In a recent newspaper column, John Stossel explained ride-sharing, an internet service that matches drivers with riders. Those advertising the need for a ride are matched with those offering the same, they do a private deal, money is exchanged. Sound good? Cars aren’t inspected, drivers aren’t licensed as taxi drivers are; there may be risk for drivers and passengers. Ride-sharing may be bad news for taxi services, limo operators, and bus companies which have fixed costs, pay wages, and comply with regulations. For Stossel, ride-sharing is a great example of laissez-faire: participation is voluntary, payment is negotiated freely, government is not involved.
In another column, Stossel explained meal sharing, an internet service that matches home cooks with diners. Those advertising interest in a meal are matched with those offering the same, they do a private deal, money is exchanged. Sound good? Kitchens aren’t inspected or licensed as restaurants or even bed and breakfasts are; there may be risk for hosts and guests. Don’t worry, Stossel says, if you get sick you won’t go back. Meal sharing may be bad news for restaurants and bed and breakfasts which must comply with regulations. For Stossel, meal sharing is a great example of laissez-faire: participation is voluntary, payment is negotiated freely, government is not involved. For restaurant owners, meal sharing may seem like unfair competition.
Then I read an article in the February 24th issue of The Nation, “The Wages of Crowdwork,” by Moshe Z Marvit. Marvit explains crowdwork also known as turking. Turkers sign up as independent contractors to do minor tasks using the internet. Work is offered by the requestor, the job is taken by a responder, the responder hope to be paid at the low hourly rate offered. Turking allows one to work at home or while working another job. It is unregulated: no minimum wage, no vacation, unlimited hours, no overtime, no benefits, no recourse if the requester fails to pay. John Stossel must love it–no office expenses, no commitment, a free market for low wage labor.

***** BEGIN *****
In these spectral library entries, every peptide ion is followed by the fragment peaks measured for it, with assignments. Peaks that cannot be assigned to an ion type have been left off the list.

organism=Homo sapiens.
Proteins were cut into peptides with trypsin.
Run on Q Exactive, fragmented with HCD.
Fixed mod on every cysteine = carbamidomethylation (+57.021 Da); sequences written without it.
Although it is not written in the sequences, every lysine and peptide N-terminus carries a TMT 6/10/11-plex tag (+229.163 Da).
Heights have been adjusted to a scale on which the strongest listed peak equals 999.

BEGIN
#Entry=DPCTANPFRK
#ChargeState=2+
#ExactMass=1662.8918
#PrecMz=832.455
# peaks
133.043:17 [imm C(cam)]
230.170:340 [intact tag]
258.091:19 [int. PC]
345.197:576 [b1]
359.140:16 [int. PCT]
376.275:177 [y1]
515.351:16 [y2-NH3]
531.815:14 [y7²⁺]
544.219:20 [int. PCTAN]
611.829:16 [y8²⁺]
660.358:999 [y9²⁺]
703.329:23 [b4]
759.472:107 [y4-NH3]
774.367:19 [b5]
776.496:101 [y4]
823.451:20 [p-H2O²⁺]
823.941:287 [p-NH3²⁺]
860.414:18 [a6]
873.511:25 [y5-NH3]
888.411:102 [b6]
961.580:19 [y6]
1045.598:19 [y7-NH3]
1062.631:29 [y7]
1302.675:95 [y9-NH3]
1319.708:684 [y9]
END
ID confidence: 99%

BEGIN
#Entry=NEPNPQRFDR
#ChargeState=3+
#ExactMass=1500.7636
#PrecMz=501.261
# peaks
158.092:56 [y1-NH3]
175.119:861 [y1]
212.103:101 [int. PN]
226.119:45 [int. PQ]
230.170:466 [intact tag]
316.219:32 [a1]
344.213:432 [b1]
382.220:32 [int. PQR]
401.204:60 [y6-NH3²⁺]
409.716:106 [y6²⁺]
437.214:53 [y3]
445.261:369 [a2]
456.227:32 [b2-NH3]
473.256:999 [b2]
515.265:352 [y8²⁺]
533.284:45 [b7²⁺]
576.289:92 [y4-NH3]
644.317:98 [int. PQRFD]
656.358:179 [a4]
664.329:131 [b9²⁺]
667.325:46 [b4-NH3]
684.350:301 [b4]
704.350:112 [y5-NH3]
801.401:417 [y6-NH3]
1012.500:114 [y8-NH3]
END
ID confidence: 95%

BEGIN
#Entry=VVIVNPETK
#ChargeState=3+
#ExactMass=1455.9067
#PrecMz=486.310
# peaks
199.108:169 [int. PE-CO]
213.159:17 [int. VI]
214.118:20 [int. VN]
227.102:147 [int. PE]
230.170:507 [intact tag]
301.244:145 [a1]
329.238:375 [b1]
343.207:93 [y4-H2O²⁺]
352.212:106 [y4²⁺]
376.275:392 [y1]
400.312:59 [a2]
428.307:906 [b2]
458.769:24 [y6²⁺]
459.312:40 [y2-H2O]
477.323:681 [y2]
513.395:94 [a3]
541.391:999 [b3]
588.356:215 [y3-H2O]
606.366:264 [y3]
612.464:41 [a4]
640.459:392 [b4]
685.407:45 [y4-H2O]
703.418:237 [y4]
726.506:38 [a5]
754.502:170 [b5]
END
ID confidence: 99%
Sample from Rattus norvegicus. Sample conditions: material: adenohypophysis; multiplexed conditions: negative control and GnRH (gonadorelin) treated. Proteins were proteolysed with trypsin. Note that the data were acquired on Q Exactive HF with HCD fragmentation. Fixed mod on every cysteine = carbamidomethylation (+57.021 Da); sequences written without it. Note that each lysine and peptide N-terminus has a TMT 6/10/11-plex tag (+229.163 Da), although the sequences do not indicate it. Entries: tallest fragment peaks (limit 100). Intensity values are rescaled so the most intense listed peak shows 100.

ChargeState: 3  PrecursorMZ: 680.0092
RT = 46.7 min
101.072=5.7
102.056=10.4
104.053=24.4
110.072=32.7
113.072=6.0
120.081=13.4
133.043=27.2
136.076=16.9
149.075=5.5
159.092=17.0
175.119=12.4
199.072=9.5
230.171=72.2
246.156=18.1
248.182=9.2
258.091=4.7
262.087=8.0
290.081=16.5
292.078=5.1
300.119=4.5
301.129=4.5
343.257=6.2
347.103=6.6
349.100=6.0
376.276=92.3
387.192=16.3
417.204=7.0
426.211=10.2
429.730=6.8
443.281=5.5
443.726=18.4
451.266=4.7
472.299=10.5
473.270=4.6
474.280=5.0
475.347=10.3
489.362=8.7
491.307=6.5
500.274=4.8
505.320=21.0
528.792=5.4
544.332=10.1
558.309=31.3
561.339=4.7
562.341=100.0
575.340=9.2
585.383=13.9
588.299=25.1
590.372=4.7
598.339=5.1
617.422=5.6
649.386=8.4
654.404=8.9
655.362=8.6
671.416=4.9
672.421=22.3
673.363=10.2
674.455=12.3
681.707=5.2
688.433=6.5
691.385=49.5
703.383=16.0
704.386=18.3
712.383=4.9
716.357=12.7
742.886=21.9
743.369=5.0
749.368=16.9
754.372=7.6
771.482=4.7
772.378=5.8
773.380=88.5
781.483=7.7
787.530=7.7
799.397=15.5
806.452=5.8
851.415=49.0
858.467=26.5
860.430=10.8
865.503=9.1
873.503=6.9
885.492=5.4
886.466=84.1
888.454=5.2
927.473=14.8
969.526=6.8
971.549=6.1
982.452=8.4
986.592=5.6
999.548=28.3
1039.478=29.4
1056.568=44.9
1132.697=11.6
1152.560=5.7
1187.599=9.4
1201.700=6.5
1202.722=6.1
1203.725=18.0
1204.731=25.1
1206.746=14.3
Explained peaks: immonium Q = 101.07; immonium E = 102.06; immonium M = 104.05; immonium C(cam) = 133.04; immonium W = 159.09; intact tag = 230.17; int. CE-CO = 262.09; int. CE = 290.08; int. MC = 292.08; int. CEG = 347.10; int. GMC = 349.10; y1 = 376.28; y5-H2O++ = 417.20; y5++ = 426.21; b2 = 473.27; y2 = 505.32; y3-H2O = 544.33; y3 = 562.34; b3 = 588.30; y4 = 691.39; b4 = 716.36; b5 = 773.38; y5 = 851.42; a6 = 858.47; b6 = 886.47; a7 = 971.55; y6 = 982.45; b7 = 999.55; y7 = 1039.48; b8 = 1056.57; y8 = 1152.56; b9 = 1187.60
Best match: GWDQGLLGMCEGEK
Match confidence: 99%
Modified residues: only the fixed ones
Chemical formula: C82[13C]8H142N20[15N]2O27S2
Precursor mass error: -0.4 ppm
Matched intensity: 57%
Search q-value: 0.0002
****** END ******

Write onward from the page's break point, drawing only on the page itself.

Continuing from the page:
Crowdwork is the white-collar equivalent of day labor. Many crowdwork tasks pay very poorly, better ones are highly sought after. Turkers compete ravenously for scraps of work which they will perform for whatever they can get. If the requester fails to pay the responder has no recourse. Responders are rated; a bad mark negates a hundred good ones. The requester has no obligation to give a reason for a bad mark. It’s like the life depicted in “Slumdog Millionaire.”
So is the internet economy what the future holds? Will we find meals, rides, employment competing with others minute by minute in an unregulated economy? Will we be better off without the protection that society normally offers working class citizens?
In California, crowdworkers have filed a class action suit in Federal court. Plaintiffs, filing on behalf of what may be the worlds largest workforce, allege that crowdworkers are not contractors but employees of the crowdworking company. If the plaintiffs prevail, they may be entitled to benefits and protections that employees receive including minimum wage, overtime, protection from discrimination, right to organize, unemployment compensation, workers compensation, and possibly others. Some crowdworkers are worried: will the lawsuit end their chance to make even a pittance working on the internet?
© William Hungerford – February 2014